Sometimes the world is not as small as we thought.
During one of the worship services, a Native American church group sang a lengthy benediction in their own language and music.
One of the things I like about our church is that we give reason and opportunty for languages and musical forms to be preserved for future generations. It may not be enough given all the pressures that are washing away these ancient cultures. But it is something.
I heard an interesting phrase.
A bishop worked for years to get a project up and running so that this GC could authorize it. In the legislative committee, he found out that the project was headed for rejection because it wasn't from "inside the tent."
A bishop is seen as "not inside the tent?"
In every hierarchy, even those at the top, have their own hierarchies!
I will report on specific changes related to personnel work in more detail after our Associates in Advocacy meeting next week. They may require several postings as this report on General Conference did.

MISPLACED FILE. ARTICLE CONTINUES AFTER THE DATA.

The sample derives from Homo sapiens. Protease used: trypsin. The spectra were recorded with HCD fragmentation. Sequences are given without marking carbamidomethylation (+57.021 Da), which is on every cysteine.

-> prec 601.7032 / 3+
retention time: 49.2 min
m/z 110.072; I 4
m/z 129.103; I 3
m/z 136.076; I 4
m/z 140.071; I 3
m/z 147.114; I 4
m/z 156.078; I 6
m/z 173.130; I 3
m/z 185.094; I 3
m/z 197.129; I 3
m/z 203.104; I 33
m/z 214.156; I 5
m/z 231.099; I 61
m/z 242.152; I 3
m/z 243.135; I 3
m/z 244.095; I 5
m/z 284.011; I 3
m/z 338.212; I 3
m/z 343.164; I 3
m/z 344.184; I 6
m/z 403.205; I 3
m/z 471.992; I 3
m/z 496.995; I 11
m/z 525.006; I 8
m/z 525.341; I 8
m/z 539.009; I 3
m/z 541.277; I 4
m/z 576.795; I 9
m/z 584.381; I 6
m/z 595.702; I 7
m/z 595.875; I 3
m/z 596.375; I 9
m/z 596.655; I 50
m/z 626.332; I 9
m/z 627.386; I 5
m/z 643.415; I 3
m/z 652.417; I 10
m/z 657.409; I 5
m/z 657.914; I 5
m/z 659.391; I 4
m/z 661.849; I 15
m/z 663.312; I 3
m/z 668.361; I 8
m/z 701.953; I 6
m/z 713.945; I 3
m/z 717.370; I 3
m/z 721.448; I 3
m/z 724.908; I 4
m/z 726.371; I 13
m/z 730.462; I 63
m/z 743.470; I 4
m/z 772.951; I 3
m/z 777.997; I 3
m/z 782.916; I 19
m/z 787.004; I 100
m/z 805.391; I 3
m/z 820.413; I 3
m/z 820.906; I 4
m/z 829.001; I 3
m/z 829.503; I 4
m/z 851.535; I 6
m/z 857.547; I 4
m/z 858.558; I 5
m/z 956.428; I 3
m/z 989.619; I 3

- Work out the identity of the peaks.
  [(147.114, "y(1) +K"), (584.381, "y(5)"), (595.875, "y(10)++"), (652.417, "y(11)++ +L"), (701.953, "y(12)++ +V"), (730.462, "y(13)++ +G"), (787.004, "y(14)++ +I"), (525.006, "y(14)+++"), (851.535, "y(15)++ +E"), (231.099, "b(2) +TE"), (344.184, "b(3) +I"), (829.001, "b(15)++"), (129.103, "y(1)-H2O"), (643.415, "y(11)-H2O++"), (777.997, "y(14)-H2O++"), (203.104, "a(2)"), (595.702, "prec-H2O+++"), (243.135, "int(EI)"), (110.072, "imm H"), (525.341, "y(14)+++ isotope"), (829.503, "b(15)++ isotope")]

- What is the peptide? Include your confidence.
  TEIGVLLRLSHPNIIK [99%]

It's about time to mark this three oh (reporterese for sending the article for editing and publication).
I have enjoyed the journey through General Conference and trying to share some thoughts about it.
There are other reports in blogs and in the various media, church and secular, that have details about things in which you may have been more interested.
If you stayed on this long, I thank you and hope it was worth your time and attention.
As always, feel free to contact me to question, correct, challenge, or exchange thoughts.
I now return the blog to its original intention, commentary of the current church scene. And this blog will be transferred over to our website for future reference sometime soon.
But what of the rest of the delegates, particularly those from the US? Was clothing an issue for those prepared for the temperatures?
Actually, the next biggest issue was foot comfort. I saw a lot of cross training shoes on men and women. Walking is an issue which shiny stylish leather shoes do not really resolve comfortably!
The clothing was mostly informal, long khaki pants and short sleeve shirts not tucked in were most common among the male delegates and visitors. I would say forty percent were so dressed.
By the third day of conference, I went shopping for two cotton slacks and two dark cotton shirts. Along with my New Balance 608s, I was set for the rest of the time I was there.
Suits and ties were on about 20% of the male delegates and ninety percent of the male bishops.